The deal Walmart has inked with Novo Nordisk, which will allow it to sell the Danish drug manufacturer’s short-acting Novolog insulin for $75 a vial, is nothing short of revolutionary—that is, if you believe the press release the retail Goliath released at the end of June, announcing the arrangement. Several news outlets more or less echoed these sentiments, noting that the price amounted to a discount of up to 75 percent off the typical $300 list price of a life-sustaining drug whose skyrocketing costs have been explicitly tied to multiple deaths in recent years. As the Good News Network put it, “Walmart is seeking to bring ‘everyday low prices’ to medical care.”
And it’s not exactly wrong—while $75 isn’t cheap, it’s significantly less than what a patient paying full freight would shell out at most other pharmacies. But if you’re skeptical that these two multibillion-dollar corporations were suddenly moved by altruism, your doubts are warranted. Far from solving the insulin pricing crisis, this development merely sheds some light on the cracks in the health care system—as well as Walmart’s growing role in monetizing them.
In recent years, insulin has emerged as the popular media’s poster child for pharmaceutical price gouging. Though the formulation of the two major products manufactured by Eli Lilly and Novo Nordisk has remained unchanged since the 1990s, by over 1,100 percent. Much of the sticker shock, pharmaceutical companies and their sycophants whine, is thanks to pharmaceutical benefits managers, or PBMs, whom insurance companies contract to handle their drug benefits and who negotiate to receive rebates directly from drug manufacturers. The higher cost, pharma argues, doesn’t represent what most patients actually pay at the pharmacy register, once things go through their insurance. Of course, not everyone in the United States has insurance—and rising numbers of those who do have sky-high deductibles, which they must pay down before their plans cover anything. That inevitably means that a certain number of diabetes patients pay full freight.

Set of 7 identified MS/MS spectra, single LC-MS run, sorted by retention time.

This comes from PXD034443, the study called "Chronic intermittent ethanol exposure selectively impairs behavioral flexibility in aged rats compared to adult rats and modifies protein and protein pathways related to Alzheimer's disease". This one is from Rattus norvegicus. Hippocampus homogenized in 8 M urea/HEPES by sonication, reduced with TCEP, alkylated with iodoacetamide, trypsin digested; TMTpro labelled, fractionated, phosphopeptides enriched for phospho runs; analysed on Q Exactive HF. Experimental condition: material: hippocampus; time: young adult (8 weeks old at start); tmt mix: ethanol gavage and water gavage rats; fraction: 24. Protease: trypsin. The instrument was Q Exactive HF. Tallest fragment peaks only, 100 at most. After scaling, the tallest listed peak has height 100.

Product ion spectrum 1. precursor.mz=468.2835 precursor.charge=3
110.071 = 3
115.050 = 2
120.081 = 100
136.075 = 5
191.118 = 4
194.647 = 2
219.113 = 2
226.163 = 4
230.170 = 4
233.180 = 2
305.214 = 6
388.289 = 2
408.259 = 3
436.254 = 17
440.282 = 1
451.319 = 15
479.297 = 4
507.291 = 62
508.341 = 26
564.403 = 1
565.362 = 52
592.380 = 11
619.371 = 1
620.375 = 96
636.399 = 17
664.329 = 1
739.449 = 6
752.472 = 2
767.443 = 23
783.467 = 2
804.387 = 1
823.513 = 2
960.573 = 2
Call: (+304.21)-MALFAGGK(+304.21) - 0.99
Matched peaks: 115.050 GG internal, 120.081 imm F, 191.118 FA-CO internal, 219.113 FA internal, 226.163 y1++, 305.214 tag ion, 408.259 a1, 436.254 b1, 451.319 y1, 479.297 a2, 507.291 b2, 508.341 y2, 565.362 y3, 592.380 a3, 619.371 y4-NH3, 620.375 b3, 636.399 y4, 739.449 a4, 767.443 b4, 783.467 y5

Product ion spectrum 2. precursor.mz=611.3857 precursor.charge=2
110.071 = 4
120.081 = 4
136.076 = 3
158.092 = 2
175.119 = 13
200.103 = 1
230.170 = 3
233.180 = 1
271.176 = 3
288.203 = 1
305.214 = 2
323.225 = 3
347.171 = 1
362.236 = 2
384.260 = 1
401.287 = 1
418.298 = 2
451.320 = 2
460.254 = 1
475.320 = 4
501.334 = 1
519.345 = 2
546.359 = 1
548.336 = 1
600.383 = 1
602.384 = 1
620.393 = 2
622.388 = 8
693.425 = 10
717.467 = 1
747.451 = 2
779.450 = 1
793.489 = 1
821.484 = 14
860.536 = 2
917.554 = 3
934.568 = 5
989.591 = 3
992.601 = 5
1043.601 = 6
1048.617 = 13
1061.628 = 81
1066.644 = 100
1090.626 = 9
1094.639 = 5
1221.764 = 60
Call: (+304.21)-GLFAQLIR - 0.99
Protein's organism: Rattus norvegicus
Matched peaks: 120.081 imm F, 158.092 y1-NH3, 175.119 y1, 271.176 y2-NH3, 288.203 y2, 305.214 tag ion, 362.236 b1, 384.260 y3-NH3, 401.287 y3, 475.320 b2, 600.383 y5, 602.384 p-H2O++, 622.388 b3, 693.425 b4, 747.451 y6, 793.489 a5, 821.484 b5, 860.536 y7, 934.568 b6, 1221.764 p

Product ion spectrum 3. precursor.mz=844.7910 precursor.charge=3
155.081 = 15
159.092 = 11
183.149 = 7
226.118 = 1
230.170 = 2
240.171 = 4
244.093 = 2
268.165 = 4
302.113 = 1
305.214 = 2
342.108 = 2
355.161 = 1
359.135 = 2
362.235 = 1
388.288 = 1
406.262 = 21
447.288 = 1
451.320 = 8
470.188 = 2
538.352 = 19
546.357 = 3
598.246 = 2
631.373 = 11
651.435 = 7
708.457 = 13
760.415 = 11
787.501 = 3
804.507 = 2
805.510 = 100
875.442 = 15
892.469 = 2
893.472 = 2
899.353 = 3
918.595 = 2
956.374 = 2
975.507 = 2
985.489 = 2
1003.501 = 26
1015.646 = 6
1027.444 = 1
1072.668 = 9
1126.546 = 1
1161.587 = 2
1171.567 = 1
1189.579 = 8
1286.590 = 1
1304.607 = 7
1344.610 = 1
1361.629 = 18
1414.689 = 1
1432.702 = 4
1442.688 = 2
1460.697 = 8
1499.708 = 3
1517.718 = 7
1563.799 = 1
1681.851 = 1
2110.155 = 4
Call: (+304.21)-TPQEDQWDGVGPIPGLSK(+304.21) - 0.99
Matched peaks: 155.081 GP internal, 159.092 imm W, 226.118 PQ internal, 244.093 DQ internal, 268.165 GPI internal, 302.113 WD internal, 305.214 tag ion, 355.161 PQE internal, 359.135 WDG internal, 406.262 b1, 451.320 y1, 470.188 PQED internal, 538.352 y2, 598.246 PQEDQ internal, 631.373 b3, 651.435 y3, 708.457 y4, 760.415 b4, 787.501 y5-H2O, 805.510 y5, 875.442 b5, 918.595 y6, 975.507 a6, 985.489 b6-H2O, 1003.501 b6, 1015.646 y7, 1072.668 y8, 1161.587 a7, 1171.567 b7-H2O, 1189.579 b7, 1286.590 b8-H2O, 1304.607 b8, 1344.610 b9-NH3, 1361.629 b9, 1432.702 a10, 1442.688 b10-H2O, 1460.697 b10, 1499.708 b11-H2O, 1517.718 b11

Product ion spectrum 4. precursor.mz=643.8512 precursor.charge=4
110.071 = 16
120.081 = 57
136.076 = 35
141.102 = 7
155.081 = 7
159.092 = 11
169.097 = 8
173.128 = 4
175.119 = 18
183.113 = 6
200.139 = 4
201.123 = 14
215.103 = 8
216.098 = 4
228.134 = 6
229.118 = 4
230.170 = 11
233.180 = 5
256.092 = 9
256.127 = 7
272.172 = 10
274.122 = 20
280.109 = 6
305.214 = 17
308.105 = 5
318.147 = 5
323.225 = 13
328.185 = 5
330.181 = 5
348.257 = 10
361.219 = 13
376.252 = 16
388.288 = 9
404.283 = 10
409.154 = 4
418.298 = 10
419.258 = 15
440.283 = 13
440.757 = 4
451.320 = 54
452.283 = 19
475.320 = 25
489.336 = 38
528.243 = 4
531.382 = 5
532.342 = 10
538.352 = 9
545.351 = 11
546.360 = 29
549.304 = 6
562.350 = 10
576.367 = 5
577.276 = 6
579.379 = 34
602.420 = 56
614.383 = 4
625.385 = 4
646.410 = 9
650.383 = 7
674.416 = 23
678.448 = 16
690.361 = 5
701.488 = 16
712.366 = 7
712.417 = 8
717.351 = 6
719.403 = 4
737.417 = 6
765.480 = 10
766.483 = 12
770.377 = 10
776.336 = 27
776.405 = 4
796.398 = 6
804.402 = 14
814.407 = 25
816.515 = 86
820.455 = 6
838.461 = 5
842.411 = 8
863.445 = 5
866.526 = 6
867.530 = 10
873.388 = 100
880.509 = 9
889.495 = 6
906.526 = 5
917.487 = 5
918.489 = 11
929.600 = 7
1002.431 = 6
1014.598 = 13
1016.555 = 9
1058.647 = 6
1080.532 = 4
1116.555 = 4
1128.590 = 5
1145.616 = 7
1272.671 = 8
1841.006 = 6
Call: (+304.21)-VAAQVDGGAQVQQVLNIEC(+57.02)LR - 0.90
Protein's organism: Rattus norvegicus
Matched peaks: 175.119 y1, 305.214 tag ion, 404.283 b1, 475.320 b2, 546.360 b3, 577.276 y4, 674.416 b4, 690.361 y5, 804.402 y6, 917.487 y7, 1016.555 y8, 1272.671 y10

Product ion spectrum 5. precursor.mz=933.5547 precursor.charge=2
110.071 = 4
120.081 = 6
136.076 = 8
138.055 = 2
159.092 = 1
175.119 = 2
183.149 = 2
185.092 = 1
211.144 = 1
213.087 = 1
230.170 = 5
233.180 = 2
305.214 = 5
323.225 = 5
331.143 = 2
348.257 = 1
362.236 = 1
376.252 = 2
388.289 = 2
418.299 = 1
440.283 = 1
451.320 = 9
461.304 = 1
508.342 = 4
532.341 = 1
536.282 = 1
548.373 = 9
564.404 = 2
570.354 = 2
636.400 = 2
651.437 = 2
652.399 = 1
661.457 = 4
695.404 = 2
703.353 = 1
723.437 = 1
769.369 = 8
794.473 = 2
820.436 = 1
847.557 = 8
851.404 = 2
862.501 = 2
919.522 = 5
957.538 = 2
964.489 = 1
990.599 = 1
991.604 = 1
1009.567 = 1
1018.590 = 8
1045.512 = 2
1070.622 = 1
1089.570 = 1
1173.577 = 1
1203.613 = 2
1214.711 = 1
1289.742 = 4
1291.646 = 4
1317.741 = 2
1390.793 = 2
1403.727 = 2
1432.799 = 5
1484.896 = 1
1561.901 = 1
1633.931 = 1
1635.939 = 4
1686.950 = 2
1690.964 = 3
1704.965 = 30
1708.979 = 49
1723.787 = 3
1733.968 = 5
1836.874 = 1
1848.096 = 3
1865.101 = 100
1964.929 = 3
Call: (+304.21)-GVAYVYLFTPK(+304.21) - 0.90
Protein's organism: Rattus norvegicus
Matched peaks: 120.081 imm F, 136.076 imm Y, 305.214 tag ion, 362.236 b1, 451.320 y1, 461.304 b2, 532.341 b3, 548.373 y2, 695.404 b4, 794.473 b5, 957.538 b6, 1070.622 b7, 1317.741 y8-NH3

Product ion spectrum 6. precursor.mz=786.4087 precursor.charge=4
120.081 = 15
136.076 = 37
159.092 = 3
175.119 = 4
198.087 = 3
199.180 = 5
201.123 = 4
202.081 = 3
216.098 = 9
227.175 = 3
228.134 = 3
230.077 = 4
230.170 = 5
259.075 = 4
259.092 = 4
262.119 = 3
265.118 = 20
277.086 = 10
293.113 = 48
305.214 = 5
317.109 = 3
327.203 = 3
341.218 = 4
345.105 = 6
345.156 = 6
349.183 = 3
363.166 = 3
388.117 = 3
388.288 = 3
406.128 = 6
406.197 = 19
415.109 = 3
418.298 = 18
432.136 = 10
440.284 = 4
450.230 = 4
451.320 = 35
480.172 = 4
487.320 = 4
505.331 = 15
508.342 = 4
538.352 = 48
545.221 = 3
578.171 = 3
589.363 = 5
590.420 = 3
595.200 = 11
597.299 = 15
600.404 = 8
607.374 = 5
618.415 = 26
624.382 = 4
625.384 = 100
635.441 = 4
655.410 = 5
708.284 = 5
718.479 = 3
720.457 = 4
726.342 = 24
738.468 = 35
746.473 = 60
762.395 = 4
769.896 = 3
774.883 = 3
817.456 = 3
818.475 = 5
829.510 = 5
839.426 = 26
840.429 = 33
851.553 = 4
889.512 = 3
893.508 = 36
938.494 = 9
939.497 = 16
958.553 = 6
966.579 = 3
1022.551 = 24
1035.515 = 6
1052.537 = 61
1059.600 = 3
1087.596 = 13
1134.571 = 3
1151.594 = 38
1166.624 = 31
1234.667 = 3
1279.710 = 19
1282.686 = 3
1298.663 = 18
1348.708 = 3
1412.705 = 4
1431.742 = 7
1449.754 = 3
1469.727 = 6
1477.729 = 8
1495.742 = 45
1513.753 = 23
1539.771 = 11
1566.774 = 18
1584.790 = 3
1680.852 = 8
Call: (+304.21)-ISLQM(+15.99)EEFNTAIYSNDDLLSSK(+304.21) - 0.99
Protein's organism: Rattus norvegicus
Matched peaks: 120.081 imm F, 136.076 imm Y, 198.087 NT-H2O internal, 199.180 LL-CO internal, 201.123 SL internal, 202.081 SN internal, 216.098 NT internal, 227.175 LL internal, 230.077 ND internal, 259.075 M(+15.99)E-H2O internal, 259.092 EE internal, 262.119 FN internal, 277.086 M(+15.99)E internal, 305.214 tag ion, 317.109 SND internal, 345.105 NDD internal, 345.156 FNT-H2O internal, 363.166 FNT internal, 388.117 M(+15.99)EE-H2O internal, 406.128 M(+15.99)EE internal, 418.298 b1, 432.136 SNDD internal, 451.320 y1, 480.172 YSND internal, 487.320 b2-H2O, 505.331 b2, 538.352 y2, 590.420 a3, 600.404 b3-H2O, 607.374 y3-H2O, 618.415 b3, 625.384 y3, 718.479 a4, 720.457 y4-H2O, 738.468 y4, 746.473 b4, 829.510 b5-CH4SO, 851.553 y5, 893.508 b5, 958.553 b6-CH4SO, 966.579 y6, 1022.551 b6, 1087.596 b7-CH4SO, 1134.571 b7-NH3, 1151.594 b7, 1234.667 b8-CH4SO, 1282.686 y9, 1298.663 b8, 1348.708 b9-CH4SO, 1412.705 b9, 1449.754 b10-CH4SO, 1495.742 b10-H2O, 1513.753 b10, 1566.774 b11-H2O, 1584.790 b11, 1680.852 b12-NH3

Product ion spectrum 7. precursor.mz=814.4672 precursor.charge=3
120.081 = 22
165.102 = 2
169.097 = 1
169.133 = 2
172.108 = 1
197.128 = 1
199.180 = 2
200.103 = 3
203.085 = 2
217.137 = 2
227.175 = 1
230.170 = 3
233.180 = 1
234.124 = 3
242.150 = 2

None of this is particularly unusual: Patients get bilked for prescription meds all the time in America, and millions of them skip necessary drugs and care due to their high cost. Many will face serious health consequences as a result. But insulin’s capacity to impose almost immediate disaster makes it unique among medications. While a patient who can’t afford blood pressure medication may eventually have a heart attack, a patient deprived of insulin for mere hours can land in the E.R. Insulin-dependent patients require uninterrupted, constant access to the drug just to survive. This is no easy feat in the U.S., where our health care financing system forces patients to navigate Byzantine bureaucracies, shuffles them between plans due to changes in income or employment, or leaves them stranded without coverage at all.